China using ‘pay-day loan diplomacy’ in the Pacific: US diplomat
13 Mar 2019
US and Chinese flags are placed for a joint news conference by US Secretary of State Mike Pompeo and Chinese Foreign Minister Wang Yi at the Great Hall of the People in Beijing, China. File photo/ Reuters
SYDNEY: China’s is using “pay-day loan diplomacy” to exert influence in the Pacific, the new US ambassador to Australia said on Wednesday, comments that threaten to inflame regional tensions.
The United States and its regional allies have been battling China for greater influence in the Pacific - a region that has votes at international forums like the United Nations and controls vast swathes of a resource-rich ocean.
The geopolitical competition has seen both sides increase foreign aid to the region in recent months, which the West says is needed to prevent the Pacific falling into financial distress and becoming susceptible to diplomatic pressure from Beijing.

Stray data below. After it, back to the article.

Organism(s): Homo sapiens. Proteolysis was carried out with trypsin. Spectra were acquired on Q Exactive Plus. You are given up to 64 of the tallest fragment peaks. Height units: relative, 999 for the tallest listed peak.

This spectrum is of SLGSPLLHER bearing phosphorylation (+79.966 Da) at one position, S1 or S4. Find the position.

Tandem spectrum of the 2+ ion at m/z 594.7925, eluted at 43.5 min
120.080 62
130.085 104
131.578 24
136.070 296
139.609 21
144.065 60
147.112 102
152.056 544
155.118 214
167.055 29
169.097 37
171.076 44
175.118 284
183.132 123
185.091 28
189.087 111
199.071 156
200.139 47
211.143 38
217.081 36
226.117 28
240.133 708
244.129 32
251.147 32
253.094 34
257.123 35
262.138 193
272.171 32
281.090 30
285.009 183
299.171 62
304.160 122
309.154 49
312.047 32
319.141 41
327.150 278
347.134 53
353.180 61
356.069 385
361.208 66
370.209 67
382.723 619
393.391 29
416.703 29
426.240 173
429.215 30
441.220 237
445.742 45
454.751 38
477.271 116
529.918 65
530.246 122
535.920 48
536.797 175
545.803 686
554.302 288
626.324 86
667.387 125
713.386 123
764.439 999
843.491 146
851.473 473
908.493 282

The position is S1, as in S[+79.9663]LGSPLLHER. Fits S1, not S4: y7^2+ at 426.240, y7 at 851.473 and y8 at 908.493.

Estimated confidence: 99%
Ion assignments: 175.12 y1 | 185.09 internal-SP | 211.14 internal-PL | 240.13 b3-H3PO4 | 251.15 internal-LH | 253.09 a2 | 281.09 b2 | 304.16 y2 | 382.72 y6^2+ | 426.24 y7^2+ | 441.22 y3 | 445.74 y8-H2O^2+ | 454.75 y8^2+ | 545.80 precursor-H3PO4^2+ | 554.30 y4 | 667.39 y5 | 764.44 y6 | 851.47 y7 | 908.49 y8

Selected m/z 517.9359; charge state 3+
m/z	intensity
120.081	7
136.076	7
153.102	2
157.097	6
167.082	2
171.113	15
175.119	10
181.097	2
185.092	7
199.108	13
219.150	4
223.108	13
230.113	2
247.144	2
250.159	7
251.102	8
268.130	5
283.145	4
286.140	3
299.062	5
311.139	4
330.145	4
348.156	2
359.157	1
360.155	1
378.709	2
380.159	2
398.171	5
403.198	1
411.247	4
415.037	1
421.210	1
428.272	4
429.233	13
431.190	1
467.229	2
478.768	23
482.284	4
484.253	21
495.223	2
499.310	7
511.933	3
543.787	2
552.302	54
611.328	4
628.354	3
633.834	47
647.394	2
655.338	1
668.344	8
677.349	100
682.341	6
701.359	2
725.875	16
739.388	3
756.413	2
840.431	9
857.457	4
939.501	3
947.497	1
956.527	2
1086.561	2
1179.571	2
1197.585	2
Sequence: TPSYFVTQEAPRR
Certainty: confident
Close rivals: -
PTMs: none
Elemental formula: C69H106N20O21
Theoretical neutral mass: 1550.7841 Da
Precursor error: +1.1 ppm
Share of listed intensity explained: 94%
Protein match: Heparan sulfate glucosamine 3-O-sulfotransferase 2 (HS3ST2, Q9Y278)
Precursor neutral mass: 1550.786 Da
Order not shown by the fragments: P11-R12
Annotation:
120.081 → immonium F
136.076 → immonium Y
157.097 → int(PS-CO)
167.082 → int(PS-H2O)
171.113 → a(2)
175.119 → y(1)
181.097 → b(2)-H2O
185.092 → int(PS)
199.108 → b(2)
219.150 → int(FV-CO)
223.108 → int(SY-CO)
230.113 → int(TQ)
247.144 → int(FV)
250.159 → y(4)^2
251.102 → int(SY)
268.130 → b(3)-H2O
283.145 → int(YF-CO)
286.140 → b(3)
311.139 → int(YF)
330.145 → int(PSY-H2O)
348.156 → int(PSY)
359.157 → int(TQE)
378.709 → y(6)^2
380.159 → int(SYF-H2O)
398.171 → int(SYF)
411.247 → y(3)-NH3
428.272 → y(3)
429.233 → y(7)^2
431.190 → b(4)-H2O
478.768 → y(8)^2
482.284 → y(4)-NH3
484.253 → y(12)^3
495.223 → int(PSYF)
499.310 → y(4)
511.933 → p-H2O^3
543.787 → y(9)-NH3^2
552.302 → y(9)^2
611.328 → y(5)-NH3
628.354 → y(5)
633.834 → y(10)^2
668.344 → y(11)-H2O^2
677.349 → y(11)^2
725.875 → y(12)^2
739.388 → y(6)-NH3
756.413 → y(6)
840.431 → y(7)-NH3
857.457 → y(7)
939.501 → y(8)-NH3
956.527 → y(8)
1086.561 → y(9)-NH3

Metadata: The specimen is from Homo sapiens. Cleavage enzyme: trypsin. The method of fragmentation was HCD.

Late last year US Vice President Mike Pence accused China of ensnaring tiny island nations in foreign aid “debt traps.”
New US Ambassador to Australia Arthur Culvahouse said Pence’s criticism was not strong enough.
“I would use stronger language - I would use payday loan diplomacy,” Culvahouse told reporters in Canberra after presenting his diplomatic credentials to Australia’s Governor-General.
“The money looks attractive and easy upfront, but you better read the fine print,” he said.
Lenders of pay-day loans typically charge a higher interest rate.
China’s embassy in Australia did not immediately respond to requests for comment, but China’s Ambassador to Australia last year said Beijing does not place undue debt on the region.
The arrival of Culvahouse, the first US ambassador to Australia in more than two years, comes at time of bilateral tensions between Canberra and Beijing.
In 2017, then Australian prime minister Malcolm Turnbull accused China of meddling in domestic affairs. In 2018 Canberra banned foreign-government linked companies from investing in a nascent 5G network, effectively blocking China’s Huawei Technologies.
China denied the allegations and has called on Australia to shed its “Cold War” mentality.
Analysts believe Beijing may now be using trade to punish Canberra for its criticism.
Sources at Chinese ports told Reuters last month that Australian coal imports are facing longer waiting times to clear customs than other supplies, and the northern port of Dalian was halting Australian coal shipments.